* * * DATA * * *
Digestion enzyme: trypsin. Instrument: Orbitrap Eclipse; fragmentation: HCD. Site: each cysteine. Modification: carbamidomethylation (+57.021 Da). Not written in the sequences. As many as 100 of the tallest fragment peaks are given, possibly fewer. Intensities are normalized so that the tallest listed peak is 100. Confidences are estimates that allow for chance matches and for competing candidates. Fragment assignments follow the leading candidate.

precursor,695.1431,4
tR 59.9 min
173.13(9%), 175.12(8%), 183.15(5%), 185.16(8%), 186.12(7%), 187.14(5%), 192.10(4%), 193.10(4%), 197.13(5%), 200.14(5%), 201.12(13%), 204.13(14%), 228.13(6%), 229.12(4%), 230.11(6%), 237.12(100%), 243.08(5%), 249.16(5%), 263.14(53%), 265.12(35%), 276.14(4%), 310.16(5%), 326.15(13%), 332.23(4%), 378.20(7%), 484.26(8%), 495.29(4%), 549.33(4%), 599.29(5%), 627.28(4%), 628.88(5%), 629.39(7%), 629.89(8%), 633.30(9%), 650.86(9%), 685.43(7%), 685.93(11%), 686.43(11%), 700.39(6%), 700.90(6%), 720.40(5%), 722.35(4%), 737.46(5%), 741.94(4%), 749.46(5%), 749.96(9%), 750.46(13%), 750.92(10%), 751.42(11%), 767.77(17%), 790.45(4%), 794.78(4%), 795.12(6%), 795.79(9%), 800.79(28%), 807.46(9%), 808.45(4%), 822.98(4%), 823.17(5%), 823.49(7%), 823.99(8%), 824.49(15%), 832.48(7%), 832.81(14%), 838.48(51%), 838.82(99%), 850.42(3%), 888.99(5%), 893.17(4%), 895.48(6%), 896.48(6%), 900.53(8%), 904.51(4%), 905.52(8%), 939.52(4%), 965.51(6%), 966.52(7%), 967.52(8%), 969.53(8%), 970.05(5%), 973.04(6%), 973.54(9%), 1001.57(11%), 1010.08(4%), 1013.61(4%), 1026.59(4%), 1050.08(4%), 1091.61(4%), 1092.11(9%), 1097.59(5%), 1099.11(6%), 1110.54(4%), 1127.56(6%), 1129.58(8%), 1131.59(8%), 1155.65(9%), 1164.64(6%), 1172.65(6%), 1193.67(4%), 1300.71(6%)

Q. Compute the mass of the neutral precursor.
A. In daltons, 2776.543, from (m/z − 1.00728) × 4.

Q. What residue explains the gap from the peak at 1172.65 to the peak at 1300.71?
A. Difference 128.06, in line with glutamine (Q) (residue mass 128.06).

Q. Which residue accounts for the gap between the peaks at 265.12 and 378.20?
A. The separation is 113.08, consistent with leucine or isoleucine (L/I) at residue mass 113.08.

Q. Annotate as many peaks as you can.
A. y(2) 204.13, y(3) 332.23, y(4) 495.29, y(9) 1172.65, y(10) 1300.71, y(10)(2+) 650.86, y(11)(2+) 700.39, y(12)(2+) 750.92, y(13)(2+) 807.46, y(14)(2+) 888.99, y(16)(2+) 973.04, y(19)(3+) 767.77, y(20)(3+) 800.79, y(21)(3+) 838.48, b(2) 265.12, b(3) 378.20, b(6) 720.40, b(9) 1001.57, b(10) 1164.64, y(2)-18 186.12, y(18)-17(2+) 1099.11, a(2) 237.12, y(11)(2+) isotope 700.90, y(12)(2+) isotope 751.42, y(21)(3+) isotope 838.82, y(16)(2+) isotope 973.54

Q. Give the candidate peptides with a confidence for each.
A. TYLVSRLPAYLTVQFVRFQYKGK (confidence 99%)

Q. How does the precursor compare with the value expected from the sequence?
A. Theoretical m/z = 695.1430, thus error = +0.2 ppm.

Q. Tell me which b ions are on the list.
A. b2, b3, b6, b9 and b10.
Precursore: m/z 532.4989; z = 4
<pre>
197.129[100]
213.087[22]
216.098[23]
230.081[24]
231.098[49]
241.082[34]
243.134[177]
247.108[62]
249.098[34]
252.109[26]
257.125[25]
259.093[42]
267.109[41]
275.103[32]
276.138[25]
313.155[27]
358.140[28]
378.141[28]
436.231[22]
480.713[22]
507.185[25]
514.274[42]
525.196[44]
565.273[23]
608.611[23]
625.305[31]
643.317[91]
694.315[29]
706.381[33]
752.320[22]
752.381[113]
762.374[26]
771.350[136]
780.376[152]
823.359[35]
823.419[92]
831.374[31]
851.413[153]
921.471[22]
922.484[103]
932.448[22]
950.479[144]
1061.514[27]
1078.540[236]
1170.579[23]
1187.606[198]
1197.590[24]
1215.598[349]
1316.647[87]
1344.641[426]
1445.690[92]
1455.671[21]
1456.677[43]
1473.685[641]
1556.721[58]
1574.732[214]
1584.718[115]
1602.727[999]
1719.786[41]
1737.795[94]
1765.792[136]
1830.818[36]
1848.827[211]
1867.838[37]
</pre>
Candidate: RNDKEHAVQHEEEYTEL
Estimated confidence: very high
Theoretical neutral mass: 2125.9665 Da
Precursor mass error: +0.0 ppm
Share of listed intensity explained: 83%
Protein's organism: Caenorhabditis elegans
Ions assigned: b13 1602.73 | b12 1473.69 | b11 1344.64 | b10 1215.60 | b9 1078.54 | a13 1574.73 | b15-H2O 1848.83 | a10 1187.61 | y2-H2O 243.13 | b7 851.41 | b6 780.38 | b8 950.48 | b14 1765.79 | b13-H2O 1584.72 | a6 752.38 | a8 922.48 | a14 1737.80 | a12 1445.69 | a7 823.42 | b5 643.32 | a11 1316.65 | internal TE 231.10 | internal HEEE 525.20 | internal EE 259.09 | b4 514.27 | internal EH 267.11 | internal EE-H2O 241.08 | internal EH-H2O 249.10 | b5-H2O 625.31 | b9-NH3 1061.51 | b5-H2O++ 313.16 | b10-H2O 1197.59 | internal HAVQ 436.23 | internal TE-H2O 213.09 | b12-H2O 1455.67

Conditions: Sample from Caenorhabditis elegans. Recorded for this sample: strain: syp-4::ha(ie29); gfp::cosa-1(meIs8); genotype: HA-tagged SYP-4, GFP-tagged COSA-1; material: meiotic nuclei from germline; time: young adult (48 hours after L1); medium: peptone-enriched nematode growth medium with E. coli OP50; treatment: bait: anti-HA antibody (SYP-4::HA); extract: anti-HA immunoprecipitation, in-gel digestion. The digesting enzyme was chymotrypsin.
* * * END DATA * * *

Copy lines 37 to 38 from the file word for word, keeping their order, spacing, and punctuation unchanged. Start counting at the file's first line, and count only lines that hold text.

358.140[28]
378.141[28]